Lessons from Chicago’s cloud tax proposal
The revenue-starved City of Chicago this year floated the idea of extending existing taxes to streaming services and cloud storage services. When the tech community pointed out that cloud storage is the single largest service purchased by the City’s fastest growing sector, the City wavered. And for a while last week, it even seemed like the City was going to let the cloud storage tax fade quietly away. But as pro-tax advocates have started to resuscitate the proposal, it is time to revisit it and how businesses and policy-makers can use its lessons to help communicate better. Because when it comes to taxes, tech and government are still speaking different languages.
The initial response from the tech community to the cloud storage tax was shocked disbelief. After all, under Mayor Emanuel, the City of Chicago has been a vocal suitor of the tech community. The City supplied funding and has been a strong supporter of the wildly successful 1871 , the Mayor has had several wins bringing technology companies like Motorola Mobility back into the City, and the Mayor’s ChicagoNext initiative has provided a valuable forum for entrepreneurs to provide guidance on how to make the City safe for innovation. Within government, policy-makers like David Spielfogel have always been accessible and been fair to the tech community. So what explains the disconnect?
When you consider the genesis of the proposal from a government perspective, the story becomes more understandable. All governments are inherently siloed, and the development of revenue proposals generally happens in a different silo from those responsible for promoting business. Add in the reasonable expectation that groups facing new taxes will oppose them, and you will find the groups that develop proposals tend to be tight-lipped about their proposals (internally and externally) until it is too late — look at President Obama’s day-long idea to tax IRAs. The result is not always bad policy (though taxing B-to-B services is always bad economic policy) as much as ill-informed policy. And if politics is making decisions between competing interests, ill-informed policy invariably leads to bad politics.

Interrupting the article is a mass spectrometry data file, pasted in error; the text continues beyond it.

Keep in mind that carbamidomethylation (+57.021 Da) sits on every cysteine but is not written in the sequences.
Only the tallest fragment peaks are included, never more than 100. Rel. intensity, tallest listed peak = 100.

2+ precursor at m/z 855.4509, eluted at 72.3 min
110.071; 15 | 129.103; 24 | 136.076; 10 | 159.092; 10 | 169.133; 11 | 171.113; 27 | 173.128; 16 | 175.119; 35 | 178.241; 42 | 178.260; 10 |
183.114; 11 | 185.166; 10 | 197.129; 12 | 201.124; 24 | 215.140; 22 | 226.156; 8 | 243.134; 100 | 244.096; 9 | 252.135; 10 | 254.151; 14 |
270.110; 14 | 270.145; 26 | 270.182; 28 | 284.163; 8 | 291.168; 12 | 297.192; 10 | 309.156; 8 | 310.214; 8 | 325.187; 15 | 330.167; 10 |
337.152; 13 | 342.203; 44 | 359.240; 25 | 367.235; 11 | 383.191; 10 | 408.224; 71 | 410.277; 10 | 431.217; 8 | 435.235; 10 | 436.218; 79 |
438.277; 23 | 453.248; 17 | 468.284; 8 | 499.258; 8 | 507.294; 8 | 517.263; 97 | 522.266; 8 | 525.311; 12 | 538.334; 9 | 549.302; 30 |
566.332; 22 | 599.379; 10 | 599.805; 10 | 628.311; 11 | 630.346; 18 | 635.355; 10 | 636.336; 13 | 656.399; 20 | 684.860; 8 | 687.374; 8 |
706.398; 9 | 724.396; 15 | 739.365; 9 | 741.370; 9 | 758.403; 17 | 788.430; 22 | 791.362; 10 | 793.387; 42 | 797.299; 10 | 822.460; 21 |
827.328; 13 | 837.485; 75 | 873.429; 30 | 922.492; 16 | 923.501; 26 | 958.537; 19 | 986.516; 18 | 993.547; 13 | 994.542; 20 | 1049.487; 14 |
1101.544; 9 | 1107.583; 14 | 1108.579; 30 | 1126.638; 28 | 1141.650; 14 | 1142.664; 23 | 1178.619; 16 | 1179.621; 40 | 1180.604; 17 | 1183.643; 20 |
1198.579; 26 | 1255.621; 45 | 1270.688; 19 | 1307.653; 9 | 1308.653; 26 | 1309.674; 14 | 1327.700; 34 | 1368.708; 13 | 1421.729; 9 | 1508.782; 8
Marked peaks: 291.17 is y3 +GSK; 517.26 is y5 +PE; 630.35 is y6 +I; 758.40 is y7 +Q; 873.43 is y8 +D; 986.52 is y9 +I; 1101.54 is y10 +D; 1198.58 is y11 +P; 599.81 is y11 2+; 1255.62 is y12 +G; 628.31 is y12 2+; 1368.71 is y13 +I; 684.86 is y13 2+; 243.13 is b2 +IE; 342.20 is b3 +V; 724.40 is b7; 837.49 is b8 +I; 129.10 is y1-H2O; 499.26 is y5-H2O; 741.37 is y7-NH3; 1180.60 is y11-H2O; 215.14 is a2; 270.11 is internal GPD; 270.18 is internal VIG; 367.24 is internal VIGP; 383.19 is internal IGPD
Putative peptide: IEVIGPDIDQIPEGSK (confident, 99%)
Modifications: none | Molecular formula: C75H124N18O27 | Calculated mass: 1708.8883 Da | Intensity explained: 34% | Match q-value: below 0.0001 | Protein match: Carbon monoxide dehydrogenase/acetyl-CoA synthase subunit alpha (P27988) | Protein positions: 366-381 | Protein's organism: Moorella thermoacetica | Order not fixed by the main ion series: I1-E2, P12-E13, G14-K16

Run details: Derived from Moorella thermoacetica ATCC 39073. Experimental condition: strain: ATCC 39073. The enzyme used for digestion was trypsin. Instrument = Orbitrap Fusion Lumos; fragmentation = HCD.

How should businesses and funders reduce the silo effect?
First, know who your friends are and let them help you. Businesses should take an active role in making government allies and educating them about what matters to the business. While it might seem counter-intuitive, unless you consistently let allies know your pain points, they can’t effectively plead your case when internal decisions are to be made.
Second, don’t make the mistake of thinking someone else will advocate for you. Despite the alphabet soup of groups who theoretically represent the tech community in Chicago, there was no one voice that consistently made the case against the tax — nor is any voice more authentic than a founder.
Third,for the venture community, don’t be afraid to use your influence politically on behalf of your portfolio companies. Even if cash were not king in politics, cities and states (particularly away from the coasts) are starved of venture funding. Even the threat that misguided tax policies could push your investment capital to more favorable jurisdictions will have immediate and gratifying results.
Last, don’t mistake quiet for dead. Though the cloud storage tax has been “delayed until January,” and likely will never fully recover, the City still has a revenue problem. The tech community should demand a firm statement from the Mayor that there will be no repeat of the cloud tax. His voice is the one that carries even in the siloes of government most divorced from business realities.